Image: Plantlife

Once you’ve relaxed your mowing regime, go one step further and introduce some wildflower plugs into your lawn. Plugs can be purchased, or you can sow your own:

  • Sow tiny pinches of wildlife seed directly into modular cells in spring or autumn. Sowing in spring is preferable, as then the plugs will be ready to plant out in your lawn in the autumn, which is the best time for establishment.
  • Skim off patches of grass with your spade and plant about 5 plugs per square metre into these patches, firming and watering them in well.
  • Mark your plug plants with a cane.
  • Keep the grass short around your new plug plants and ensure that they are regularly watered. Be especially vigilant if you are planting in the spring.

Yellow Rattle

Close up of yellow rattle flowers

Yellow rattle (Rhinanthus minor)
Image: Canva

Lawns contain vigorous grasses which compete with wildflower species for moisture, nutrients and light. Tackling this by removing turf and nutrient-rich topsoil is backbreaking work, but a clever and unusual looking plant called yellow rattle can help to do the job for you.

Yellow rattle is an annual wildflower which parasitises grasses, feeding off the nutrients in their roots and weakening them. This allows wildflowers and finer grasses to thrive.

Sowing your own yellow rattle can be tricky, because, for good germination, you need to get hold of fresh seed. However, I’ve had success with yellow rattle plugs which can be ordered now ready for spring planting. Plant these out as described above and avoid mowing until mid-July/August. By this time, the dried seed pods will rattle when shaken, scattering seed over the lawn to establish spreading colonies the following year.

3. Sow a mini-meadow

A meadow in the sunset

Image: Canva

This is the most labour-intensive method of re-wilding your lawn but will establish a wide diversity of species within one season. Whilst it may not be an option for the whole of your lawn, why not try it for just a section?

Choose an open, sunny area which is free of pernicious weeds such as nettle and thistles and preferably a site with nutrient-poor soil. Rich soil will promote the growth of vigorous weeds and grasses which will outcompete the wildflowers.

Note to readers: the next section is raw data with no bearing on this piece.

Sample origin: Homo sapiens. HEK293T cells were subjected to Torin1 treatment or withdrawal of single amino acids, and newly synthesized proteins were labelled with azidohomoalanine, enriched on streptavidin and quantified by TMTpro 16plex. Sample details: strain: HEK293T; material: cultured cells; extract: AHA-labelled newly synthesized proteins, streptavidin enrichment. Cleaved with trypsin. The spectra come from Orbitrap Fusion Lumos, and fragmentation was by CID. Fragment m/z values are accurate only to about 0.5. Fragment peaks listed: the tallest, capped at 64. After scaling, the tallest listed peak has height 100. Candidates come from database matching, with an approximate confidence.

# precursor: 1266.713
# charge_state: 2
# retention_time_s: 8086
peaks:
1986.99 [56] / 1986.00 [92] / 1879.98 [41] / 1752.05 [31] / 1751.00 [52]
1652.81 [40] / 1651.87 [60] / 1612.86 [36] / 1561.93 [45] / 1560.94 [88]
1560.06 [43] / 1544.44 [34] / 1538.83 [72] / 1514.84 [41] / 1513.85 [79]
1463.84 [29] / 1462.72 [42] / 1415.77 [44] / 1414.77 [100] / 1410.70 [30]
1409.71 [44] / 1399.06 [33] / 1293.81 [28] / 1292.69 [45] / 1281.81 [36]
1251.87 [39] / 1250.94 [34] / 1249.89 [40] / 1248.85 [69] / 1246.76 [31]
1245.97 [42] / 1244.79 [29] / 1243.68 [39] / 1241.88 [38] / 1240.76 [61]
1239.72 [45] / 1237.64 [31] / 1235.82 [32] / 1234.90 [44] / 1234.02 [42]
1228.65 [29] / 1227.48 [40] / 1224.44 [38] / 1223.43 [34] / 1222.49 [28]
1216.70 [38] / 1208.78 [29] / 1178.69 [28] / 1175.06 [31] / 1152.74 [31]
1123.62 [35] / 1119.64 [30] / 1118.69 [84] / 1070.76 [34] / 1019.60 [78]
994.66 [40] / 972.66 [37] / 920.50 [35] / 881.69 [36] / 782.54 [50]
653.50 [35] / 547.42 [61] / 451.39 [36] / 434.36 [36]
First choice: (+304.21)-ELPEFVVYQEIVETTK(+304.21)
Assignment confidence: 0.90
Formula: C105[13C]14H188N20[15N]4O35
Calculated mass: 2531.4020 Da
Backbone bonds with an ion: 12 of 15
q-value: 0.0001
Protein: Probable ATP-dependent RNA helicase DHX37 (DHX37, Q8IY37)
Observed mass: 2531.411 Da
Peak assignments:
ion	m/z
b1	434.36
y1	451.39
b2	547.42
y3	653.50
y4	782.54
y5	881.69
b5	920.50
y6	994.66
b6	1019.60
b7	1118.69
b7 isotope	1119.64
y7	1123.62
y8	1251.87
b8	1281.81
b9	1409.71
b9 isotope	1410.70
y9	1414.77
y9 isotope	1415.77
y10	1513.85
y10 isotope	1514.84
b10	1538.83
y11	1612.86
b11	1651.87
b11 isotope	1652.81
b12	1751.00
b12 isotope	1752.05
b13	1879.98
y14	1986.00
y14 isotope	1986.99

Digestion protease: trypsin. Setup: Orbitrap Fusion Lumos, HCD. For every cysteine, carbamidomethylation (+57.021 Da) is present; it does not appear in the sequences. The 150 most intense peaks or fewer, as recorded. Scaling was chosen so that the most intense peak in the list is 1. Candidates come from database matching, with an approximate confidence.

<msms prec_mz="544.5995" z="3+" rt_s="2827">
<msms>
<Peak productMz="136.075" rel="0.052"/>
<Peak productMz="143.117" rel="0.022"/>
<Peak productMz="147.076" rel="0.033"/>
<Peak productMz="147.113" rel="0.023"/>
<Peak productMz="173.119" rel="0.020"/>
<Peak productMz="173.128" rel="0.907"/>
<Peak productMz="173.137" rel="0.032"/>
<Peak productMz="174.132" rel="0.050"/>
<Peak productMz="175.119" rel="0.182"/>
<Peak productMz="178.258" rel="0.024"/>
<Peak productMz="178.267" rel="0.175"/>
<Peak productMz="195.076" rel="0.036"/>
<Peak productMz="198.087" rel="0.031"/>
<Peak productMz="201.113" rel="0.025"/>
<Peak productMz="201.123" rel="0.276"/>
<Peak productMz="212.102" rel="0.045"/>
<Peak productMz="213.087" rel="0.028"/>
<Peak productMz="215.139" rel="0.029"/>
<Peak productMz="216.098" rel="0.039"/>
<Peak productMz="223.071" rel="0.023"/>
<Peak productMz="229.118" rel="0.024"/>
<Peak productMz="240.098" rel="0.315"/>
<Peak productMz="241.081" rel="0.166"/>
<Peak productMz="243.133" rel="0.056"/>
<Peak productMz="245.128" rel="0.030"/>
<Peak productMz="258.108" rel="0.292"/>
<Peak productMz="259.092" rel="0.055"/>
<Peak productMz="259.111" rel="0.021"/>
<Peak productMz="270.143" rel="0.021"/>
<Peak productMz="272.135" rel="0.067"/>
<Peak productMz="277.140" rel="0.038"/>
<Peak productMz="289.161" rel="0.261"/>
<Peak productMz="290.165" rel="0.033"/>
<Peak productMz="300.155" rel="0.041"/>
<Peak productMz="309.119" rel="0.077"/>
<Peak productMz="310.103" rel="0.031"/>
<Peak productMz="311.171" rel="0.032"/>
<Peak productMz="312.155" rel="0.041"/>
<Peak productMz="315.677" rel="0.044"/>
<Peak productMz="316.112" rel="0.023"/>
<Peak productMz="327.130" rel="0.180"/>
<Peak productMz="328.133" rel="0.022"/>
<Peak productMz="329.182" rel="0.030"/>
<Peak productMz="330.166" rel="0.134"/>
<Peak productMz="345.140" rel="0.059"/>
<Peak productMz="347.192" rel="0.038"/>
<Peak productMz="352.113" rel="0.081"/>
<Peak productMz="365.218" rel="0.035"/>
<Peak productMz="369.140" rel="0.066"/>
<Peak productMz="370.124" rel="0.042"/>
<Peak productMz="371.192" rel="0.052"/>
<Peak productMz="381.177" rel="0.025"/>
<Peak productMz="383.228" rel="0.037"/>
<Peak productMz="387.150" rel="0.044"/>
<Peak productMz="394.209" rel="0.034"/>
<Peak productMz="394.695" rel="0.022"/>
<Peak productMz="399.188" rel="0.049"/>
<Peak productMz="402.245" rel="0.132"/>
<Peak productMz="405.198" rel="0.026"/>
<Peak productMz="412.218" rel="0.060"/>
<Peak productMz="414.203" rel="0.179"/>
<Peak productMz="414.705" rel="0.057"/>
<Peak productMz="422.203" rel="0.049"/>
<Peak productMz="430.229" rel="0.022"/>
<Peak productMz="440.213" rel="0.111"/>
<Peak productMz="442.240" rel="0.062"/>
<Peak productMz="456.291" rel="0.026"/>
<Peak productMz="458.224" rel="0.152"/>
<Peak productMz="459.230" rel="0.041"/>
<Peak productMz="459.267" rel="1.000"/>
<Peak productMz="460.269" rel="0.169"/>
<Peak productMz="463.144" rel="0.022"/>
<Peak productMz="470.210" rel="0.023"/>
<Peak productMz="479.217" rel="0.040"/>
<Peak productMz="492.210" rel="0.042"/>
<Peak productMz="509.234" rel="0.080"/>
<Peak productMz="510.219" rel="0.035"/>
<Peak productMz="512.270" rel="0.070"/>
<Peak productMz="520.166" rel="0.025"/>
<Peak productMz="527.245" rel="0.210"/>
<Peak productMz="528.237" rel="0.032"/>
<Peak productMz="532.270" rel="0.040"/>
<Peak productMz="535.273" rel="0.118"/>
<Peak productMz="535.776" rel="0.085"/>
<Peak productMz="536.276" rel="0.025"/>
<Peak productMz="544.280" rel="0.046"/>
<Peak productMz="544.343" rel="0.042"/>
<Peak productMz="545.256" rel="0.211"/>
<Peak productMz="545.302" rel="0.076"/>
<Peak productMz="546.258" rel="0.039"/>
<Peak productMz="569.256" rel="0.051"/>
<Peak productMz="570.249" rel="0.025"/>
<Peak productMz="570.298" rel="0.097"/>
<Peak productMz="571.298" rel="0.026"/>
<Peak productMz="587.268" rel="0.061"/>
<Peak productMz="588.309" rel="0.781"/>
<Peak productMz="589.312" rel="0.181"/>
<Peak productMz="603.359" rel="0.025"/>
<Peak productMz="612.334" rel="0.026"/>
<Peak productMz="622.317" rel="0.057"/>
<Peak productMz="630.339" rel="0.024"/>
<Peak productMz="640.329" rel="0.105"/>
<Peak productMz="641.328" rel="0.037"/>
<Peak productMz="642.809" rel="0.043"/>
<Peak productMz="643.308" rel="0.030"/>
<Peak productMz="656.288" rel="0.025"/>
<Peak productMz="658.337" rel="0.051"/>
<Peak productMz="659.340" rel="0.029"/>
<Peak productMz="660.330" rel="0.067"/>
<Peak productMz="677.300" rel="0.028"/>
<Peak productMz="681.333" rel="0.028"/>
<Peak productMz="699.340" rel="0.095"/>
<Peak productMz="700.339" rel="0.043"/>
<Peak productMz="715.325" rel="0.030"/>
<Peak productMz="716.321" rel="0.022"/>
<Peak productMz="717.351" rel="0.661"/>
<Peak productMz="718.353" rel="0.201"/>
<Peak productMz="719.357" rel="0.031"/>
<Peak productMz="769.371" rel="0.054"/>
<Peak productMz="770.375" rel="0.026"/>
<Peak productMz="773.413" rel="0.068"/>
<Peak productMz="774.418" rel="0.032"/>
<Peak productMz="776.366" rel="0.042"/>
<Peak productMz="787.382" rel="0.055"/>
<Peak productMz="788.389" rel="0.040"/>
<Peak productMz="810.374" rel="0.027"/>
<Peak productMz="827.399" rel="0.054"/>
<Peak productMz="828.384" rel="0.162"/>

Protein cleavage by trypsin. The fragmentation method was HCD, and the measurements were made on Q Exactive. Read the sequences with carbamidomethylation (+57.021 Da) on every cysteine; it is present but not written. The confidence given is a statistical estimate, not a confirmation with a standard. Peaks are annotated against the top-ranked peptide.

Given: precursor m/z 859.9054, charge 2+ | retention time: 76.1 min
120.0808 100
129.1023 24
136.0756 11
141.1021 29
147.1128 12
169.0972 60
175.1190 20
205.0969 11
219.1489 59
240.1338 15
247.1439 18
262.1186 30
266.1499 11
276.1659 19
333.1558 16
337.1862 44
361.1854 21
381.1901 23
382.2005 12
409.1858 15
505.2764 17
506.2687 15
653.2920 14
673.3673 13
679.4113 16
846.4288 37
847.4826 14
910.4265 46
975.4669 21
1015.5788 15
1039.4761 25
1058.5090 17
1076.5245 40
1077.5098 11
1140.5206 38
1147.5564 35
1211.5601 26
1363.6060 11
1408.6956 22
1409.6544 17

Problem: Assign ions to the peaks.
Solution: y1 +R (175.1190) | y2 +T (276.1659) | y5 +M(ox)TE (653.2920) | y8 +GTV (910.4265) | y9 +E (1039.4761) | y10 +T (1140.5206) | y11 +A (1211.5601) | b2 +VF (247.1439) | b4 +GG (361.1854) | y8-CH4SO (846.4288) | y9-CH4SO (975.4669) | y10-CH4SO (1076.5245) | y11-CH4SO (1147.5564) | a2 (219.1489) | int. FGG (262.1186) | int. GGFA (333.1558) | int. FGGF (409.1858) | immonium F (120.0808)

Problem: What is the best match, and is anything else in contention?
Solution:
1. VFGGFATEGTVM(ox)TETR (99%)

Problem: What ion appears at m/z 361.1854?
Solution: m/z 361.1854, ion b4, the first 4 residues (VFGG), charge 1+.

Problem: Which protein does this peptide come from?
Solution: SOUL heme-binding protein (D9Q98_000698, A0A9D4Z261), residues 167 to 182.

The best time is August – September. Alternatively, March-April.
For a perennial meadow which comes up year after year with little maintenance, the seed mix should include mostly perennial (not annual) wildflowers, plus some fine meadow grasses.
Choose a mixture which is suited to your soil type and your locality. It’s a good idea to get out into nearby countryside and familiarise yourself with the wildflowers growing in your area.

  • Remove the turf and about 3-6” (7-15cm) of top soil.
  • Dig over or rotovate the soil to create a fine tilth, removing any weeds
  • Scatter the seed at the recommended rate. As the seed needs to be spread very thinly, it’s useful to mix it with a carrier such as sand or bran, at a ratio of three-five parts sand to one of seed. Rake over gently and tread the seed into the soil.
  • Water in well.


  • Continue to keep the area well-watered
  • Dig out any pernicious weeds which appear such as nettles, docks or thistles.
  • Cut from late July onwards when the seeds have ripened. Choose a dry day and allow the cuttings to drop, leaving them to dry for a week before raking them up and removing all debris.
  • Mow again in the autumn and in early spring of the following year if the grass has grown long. Avoid mowing April to late July.

“Because many insects need little space to survive, even partial conversion of lawns to minimally disturbed natural vegetation—say 10%—could significantly aid insect conservation”

(PNAS Jan 21 “Eight simple actions that individuals can take to save insects from global declines)

Tortoiseshell butterflies feeding on wild Scabious flowers

Tortoiseshell butterflies find these nectar-rich scabious flowers irresistible
Image: Canva

Wilding up even a small part of your lawn can lead to exciting results, and it doesn’t need to be hard work. I made my own mini-meadow by reducing mowing and planting in wildflower plugs. It has been fascinating to see what has popped up in the lawn – selfheal, hawkbits and scarlet pimpernel have all arrived spontaneously. My mini-meadow is a little wildlife haven: bumblebees heavy with pollen forage on the knapweed, damselflies rest delicately on tall grass blades, froglets hide in the cool damp shelter whilst twittering goldfinches feast off seeds.

Since the 1930s, we have lost nearly 7.5 million acres of flower-rich meadows, but as gardeners, we can make a significant contribution to reversing this loss of habitat. So go on! Unlock the potential of your lawn and let a little wildness in. Find all of our top wildflower resources, full of sowing and growing tips, in one place at our wildflower hub page.